Time to Legalize Illegals

Change isn’t easy. As a Catholic Republican, I would know. Years of tradition make new ideas hard to accept. In fact, the term ‘conservative’, by its very nature, suggests a suspicion of change — in the traditional sense, conservatives seek to maintain the status quo. In some cases, this is good; in others, it is bad. When it comes to immigration, refusing to change is a very bad thing.

I disagree with the Republican Party on a number of issues — the death penalty, military spending, and torture, to name a few. If I “disagree” with the GOP on those issues, I’m a raging liberal when it comes to immigration. In fact, if I were in charge, I would grant unconditional amnesty (residency, not citizenship) to every non-violent illegal immigrant in this country. Yes, you heard me: amnesty for everyone.

As Republicans go, my position isn’t popular. To be frank, I don’t care. I have very good reasons for believing what I believe.

First, by 2050, Hispanics, 86% of whom support a pathway to citizenship, will constitute 30% of the U.S. population. If the GOP does not stop obsessing over the border and start focusing on those who have already crossed it, it will never win another presidential election. In 2012, Obama won 71% of the Hispanic vote; Romney took a measly 21%. That is not only embarrassing but also unsustainable. If it isn’t careful, the GOP’s drive to lock the downtrodden out of this country will relegate it to third-party status.

Second, illegal immigrants, the vast majority of whom are Latino, are a boon to our economy. Don’t listen to the pundits; facts speak louder than words. Undocumented workers have contributed more than $300 billion to the Social Security Trust Fund, from which they take very little (few qualify for benefits), spend the vast majority of the money they make in local economies, and increase the wages of skilled workers. Michael Greenstone and Adam Looney sum it up nicely:

Although many are concerned that immigrants compete against Americans for jobs, the most recent economic evidence suggests that, on average, immigrant workers increase the opportunities and incomes of Americans.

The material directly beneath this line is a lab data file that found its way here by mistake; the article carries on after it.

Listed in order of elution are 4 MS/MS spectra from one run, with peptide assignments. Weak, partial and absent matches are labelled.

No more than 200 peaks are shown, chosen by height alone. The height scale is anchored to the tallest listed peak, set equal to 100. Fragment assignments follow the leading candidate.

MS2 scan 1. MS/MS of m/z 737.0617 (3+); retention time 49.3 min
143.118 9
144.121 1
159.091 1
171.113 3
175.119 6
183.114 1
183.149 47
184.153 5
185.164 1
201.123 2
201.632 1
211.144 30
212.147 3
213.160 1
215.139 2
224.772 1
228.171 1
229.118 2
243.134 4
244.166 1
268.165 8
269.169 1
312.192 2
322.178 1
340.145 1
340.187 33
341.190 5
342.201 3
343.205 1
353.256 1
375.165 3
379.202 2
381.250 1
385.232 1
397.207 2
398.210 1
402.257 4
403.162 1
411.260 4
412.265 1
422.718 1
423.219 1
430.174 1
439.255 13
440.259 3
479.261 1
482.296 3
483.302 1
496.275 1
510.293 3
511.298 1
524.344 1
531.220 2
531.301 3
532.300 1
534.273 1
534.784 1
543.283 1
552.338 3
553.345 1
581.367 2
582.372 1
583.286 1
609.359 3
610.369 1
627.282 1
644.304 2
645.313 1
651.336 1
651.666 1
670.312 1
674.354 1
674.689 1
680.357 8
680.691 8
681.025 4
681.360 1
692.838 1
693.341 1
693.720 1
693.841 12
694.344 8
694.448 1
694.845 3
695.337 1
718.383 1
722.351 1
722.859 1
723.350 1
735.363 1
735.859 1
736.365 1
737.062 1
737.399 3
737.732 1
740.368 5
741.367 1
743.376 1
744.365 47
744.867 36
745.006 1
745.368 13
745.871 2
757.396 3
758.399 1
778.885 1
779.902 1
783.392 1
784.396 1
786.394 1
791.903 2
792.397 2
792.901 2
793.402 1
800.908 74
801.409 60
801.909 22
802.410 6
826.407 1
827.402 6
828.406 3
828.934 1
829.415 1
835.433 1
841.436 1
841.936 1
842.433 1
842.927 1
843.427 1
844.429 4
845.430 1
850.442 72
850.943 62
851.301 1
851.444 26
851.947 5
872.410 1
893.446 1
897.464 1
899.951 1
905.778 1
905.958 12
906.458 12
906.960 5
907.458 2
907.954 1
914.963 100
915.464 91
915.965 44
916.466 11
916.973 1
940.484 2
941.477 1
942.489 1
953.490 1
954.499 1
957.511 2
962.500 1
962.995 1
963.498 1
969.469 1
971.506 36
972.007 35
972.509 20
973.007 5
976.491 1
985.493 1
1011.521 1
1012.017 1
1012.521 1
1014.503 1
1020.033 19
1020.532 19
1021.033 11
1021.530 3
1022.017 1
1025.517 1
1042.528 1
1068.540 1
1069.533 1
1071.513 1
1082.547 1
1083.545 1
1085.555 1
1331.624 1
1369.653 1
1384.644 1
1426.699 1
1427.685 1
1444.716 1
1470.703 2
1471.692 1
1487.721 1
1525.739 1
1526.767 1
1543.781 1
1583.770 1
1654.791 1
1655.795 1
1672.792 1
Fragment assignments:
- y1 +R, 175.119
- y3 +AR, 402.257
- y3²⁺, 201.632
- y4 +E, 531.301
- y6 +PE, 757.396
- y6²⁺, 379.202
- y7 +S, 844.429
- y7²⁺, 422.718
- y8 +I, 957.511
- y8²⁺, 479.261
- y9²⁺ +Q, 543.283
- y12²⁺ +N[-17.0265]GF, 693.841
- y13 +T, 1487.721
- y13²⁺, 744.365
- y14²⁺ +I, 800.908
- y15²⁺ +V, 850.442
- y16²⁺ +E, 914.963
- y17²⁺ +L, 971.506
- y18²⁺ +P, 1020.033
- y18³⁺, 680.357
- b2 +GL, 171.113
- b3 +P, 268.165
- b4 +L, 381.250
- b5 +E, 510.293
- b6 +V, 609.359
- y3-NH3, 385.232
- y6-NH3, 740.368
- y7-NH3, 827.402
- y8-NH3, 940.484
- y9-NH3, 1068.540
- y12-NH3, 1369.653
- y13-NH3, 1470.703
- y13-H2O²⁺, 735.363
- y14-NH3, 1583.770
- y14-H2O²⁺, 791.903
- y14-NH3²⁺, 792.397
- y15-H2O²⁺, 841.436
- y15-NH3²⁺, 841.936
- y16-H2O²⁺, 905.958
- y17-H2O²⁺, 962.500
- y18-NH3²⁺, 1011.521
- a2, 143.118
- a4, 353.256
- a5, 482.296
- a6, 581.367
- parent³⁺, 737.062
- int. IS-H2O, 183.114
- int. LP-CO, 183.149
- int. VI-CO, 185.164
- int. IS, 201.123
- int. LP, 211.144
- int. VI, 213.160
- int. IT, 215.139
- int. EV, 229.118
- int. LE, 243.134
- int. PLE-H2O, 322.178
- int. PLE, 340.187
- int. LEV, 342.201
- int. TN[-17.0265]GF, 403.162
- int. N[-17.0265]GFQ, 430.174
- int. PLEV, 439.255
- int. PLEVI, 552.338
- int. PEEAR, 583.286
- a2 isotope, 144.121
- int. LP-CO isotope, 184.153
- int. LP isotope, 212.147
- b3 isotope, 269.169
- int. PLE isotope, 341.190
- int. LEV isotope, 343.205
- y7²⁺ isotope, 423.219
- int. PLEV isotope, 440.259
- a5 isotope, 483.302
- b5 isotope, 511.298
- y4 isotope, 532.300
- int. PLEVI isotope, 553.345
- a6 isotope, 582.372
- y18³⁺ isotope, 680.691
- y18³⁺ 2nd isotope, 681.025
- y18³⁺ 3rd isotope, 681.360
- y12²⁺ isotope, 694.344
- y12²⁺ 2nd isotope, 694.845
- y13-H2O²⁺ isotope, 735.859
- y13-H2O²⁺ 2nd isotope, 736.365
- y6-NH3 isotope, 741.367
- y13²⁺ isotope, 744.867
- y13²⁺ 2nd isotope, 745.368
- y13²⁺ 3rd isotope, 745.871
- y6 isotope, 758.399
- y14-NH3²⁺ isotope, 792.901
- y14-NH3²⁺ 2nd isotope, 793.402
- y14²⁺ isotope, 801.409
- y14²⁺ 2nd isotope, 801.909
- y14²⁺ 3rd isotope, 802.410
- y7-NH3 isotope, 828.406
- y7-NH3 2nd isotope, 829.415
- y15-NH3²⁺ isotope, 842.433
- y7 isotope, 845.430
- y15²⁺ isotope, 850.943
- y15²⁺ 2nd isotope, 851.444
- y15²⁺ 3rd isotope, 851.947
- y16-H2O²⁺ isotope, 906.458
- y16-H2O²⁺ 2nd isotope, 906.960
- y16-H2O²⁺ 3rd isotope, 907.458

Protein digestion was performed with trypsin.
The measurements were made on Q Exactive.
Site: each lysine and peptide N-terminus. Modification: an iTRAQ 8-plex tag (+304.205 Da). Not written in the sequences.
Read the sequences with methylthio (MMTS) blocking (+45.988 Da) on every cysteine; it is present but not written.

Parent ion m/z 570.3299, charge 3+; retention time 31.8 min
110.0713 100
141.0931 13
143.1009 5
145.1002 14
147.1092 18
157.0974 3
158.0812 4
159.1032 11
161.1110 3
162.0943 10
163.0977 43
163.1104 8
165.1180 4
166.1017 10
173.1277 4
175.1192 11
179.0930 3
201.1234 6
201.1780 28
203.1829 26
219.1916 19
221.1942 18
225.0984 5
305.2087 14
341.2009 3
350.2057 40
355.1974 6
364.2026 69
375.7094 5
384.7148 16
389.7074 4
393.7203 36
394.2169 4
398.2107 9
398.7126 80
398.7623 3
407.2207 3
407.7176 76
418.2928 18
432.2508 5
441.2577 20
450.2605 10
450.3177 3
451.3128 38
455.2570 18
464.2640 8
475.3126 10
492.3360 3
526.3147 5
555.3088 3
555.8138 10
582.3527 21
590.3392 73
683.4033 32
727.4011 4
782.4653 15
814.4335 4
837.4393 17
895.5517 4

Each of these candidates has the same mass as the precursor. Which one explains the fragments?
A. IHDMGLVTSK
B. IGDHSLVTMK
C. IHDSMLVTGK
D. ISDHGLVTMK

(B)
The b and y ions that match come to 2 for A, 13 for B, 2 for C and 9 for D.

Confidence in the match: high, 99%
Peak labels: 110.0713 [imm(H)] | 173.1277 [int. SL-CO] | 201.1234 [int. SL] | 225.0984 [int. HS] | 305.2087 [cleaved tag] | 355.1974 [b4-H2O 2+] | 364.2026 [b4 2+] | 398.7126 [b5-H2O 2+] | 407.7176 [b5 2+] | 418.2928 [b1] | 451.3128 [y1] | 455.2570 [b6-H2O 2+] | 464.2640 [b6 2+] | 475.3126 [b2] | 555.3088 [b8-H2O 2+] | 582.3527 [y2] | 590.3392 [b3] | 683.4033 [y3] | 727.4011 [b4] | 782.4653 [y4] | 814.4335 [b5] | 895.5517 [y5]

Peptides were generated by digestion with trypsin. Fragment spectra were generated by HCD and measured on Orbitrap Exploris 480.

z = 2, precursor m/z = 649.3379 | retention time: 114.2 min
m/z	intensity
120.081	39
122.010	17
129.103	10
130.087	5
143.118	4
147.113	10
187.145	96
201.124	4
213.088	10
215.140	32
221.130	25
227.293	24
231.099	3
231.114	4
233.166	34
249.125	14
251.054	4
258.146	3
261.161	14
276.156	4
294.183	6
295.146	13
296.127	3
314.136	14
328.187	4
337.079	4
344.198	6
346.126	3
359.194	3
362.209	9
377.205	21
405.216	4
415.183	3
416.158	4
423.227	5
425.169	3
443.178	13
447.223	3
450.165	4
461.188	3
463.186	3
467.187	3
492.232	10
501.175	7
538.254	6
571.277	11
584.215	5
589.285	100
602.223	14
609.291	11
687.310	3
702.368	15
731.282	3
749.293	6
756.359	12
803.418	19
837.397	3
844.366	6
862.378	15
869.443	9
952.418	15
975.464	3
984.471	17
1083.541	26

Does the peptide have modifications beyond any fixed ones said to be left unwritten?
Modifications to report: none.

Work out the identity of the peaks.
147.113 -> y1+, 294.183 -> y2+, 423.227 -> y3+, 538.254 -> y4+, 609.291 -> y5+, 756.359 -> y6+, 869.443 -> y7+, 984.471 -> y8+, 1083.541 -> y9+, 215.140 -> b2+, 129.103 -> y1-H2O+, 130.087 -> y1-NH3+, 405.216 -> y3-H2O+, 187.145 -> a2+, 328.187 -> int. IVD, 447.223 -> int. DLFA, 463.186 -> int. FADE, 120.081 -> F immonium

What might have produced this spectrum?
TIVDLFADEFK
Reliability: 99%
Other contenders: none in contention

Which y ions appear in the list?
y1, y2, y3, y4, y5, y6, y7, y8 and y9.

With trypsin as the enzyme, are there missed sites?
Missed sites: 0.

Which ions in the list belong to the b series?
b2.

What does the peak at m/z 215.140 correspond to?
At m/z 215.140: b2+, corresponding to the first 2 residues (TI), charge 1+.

Third, conservative pundits are quick to demonize illegal immigrants as leeches who come to America, subvert the law, steal our jobs, and take advantage of welfare programs. This couldn’t be further from the truth. These people come not because they want to but because they have to. Often leaving their families behind, they spend their lives’ savings sneaking into the country to work labor-intensive jobs for illegally-low pay. Most of them live lives of abject poverty, sending every penny they can back home. Yet, despite all this, the opportunities they find here are often far better than anything they could find in Mexico. Illegal immigration isn’t an easy choice; rather, it is a necessary one.

As human beings, we have a moral responsibility to take care of these people. For the believers out there, heed God’s Word: “When a stranger sojourns with you in your land, you shall not do him wrong […] you shall love him as yourself; for you were strangers in the land of Egypt…” (Leviticus 19:33-34). The U.S. Conference of Catholic Bishops added the following, an unabashed condemnation of the GOP’s position:

When persons cannot find employment in their country of origin to support themselves and their families, they have a right to find work elsewhere in order to survive. Sovereign nations should provide ways to accommodate this right.

As a nation of wealth and good things, we ought not lock our neighbors out. They are a boon to our economy and, like it or not, the Republican Party cannot survive without them. What’s more, as a country that claims to operate on premises of justice, we have an obligation to do what we can for those most in need.

I know my opinion isn’t popular, but then again, neither is being right. On this issue, I know I’m right. Security is important, but so are people. We have millions of illegal immigrants in this country who need our help; I say we give it to them.